It was a strangely quiet end to the week for the US dollar and the dollar index, and despite GDP coming in with a negative 0.7%, and reversing the 0.2% growth figure of last quarter, this was marginally better than expected with the forecast having been a fall to -0.8%. This was one of those cases where markets absorbed the news as a bad news story, but not quite as bad as expected. In other words, a good news story, with the US dollar clinging on, and closing marginally lower on the daily chart, but ending with very positive gains for the week. Indeed it was the Canadian dollar which reported at the same time that was duly punished for a poor number.
The recent speech from FED chair Janet Yellen provided the catalyst for a reversal in the USD’s bearish sentiment of April and early May, and which duly provided the springboard for a breach of the resistance in the 11,880 region thereby creating the platform for last week’s solid gains with the index closing just below the 12,000 area at 11,987.56. Next week’s economic data centres on Non Manufacturing ISM data, the Trade Balance and finally on Friday the unemployment data with the monthly NFP release with a current forecast of 226K against a previous of 223K.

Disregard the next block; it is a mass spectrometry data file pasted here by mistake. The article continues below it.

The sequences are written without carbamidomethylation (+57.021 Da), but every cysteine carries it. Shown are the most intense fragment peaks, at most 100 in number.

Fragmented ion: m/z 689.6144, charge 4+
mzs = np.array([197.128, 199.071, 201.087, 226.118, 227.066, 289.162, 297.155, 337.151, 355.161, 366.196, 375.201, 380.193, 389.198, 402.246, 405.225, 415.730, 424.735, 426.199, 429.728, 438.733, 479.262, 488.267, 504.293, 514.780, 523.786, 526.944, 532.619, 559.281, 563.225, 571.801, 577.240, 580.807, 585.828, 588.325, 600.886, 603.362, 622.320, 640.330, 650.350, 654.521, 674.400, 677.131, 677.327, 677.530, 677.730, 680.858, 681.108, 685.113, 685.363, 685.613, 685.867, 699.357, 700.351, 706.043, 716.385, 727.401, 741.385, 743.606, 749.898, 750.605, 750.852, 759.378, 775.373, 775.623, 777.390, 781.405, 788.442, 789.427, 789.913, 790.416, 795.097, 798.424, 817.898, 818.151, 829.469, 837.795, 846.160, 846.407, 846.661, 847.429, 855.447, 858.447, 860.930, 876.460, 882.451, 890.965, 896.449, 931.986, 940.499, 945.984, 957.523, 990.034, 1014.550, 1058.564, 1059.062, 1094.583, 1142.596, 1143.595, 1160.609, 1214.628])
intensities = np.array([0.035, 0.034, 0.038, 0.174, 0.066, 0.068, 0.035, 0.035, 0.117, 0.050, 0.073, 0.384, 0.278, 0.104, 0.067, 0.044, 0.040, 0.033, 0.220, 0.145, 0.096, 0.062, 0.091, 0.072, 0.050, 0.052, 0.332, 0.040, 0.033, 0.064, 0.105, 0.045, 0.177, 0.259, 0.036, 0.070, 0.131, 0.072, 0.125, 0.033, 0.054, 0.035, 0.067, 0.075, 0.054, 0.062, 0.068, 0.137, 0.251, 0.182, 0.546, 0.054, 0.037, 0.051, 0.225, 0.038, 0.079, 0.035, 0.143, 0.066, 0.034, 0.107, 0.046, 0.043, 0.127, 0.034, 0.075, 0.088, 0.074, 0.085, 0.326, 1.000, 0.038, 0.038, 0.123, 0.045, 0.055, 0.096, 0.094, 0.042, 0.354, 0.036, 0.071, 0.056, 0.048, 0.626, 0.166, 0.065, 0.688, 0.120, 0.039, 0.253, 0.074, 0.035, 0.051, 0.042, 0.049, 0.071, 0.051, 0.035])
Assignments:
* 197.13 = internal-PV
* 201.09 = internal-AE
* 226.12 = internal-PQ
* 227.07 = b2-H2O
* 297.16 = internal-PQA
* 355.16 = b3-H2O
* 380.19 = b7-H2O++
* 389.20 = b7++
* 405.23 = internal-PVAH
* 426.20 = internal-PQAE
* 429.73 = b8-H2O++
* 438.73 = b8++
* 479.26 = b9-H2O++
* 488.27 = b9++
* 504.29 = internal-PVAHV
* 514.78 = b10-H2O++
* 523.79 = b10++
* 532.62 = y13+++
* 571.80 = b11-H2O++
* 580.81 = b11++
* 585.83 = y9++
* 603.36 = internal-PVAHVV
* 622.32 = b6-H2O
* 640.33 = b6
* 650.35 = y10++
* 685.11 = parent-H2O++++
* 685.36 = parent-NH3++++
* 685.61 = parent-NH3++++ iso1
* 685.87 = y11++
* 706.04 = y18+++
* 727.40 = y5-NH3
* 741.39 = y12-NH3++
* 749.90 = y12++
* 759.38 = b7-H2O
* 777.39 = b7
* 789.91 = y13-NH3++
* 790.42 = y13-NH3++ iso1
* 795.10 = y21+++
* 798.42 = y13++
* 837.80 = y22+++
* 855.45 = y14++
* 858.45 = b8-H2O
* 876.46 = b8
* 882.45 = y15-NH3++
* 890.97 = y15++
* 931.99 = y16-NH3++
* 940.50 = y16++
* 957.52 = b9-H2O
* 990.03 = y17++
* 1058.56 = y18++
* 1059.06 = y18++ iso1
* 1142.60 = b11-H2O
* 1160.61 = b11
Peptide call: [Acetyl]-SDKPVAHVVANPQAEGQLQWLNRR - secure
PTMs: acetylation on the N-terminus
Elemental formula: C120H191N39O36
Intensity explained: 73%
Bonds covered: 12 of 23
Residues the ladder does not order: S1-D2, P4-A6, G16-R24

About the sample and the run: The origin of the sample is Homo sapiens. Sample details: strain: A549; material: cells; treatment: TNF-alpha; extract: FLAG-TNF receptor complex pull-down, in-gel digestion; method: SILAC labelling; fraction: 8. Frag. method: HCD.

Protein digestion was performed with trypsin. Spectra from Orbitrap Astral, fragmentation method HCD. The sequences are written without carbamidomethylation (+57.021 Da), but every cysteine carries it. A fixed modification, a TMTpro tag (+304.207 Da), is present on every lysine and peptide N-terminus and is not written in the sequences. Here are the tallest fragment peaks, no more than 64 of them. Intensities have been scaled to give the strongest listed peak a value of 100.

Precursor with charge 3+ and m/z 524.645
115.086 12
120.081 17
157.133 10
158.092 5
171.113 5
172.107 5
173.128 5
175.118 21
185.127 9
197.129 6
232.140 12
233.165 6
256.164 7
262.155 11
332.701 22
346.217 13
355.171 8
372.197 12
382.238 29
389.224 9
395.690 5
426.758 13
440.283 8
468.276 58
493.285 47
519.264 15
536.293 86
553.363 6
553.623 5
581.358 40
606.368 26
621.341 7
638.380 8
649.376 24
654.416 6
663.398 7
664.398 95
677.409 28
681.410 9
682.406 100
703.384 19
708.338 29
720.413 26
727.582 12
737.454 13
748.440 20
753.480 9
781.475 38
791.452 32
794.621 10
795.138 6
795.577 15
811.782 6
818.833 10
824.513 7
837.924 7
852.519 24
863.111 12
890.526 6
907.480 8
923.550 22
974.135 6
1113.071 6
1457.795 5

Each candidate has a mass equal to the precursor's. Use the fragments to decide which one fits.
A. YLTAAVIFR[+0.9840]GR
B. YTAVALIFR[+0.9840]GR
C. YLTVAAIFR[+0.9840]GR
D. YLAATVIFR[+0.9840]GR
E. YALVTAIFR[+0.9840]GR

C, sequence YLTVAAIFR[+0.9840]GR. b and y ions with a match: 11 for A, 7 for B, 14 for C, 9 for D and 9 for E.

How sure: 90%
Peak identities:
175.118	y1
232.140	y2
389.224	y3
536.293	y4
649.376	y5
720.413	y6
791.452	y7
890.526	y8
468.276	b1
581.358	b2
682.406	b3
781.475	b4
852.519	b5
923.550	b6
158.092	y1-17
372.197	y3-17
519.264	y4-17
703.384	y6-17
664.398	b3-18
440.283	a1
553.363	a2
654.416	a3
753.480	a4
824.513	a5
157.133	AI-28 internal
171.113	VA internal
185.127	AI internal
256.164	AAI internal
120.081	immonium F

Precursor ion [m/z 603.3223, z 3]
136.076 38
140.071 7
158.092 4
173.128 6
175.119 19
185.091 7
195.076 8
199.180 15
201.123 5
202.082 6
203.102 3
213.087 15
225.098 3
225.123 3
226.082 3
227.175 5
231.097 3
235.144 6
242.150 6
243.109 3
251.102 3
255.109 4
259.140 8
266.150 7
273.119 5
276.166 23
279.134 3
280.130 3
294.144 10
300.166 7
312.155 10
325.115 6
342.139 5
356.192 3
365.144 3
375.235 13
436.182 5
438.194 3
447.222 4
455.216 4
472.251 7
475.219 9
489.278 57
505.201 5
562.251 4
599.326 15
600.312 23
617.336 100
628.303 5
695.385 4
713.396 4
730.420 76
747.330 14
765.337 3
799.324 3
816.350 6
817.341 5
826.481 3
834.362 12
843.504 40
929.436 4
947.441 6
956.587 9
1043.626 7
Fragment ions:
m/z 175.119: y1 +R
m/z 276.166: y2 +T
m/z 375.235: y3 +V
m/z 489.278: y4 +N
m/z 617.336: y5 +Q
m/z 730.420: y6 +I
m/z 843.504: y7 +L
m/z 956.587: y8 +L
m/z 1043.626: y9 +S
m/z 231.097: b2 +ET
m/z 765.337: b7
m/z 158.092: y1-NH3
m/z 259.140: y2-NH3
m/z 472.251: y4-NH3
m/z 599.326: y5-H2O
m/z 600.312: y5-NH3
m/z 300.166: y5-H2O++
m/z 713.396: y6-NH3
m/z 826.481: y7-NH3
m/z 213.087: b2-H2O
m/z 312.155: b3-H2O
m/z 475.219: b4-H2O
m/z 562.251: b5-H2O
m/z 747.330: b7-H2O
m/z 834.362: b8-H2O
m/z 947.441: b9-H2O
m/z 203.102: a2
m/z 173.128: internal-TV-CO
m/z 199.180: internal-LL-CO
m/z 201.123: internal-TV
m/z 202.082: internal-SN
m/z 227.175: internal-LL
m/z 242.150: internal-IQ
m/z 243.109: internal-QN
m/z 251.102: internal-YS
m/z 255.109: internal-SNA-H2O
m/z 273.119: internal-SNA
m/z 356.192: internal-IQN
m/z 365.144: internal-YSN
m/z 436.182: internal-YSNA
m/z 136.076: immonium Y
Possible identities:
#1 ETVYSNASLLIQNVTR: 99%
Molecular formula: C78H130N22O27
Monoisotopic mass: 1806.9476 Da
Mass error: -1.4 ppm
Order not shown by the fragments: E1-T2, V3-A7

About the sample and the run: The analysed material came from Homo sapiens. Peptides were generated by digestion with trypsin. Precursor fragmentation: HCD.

Whilst the daily chart confirms the bullish sentiment this is also reflected on the weekly chart, with the bullish engulfing candle of two weeks ago reversing the downwards trend, with last week’s candle adding further upside momentum for the dollar. With the platform of support now in place below in the 11,875 region, this should provide continued technical support for a move back to test the highs of March and April in the 12,150 region in due course. Much will also depend on the fundamental news over the next few weeks with Friday’s NFP data providing a sharp reminder of the fickle and delicate path now being trod by the US dollar.
By Anna Coulling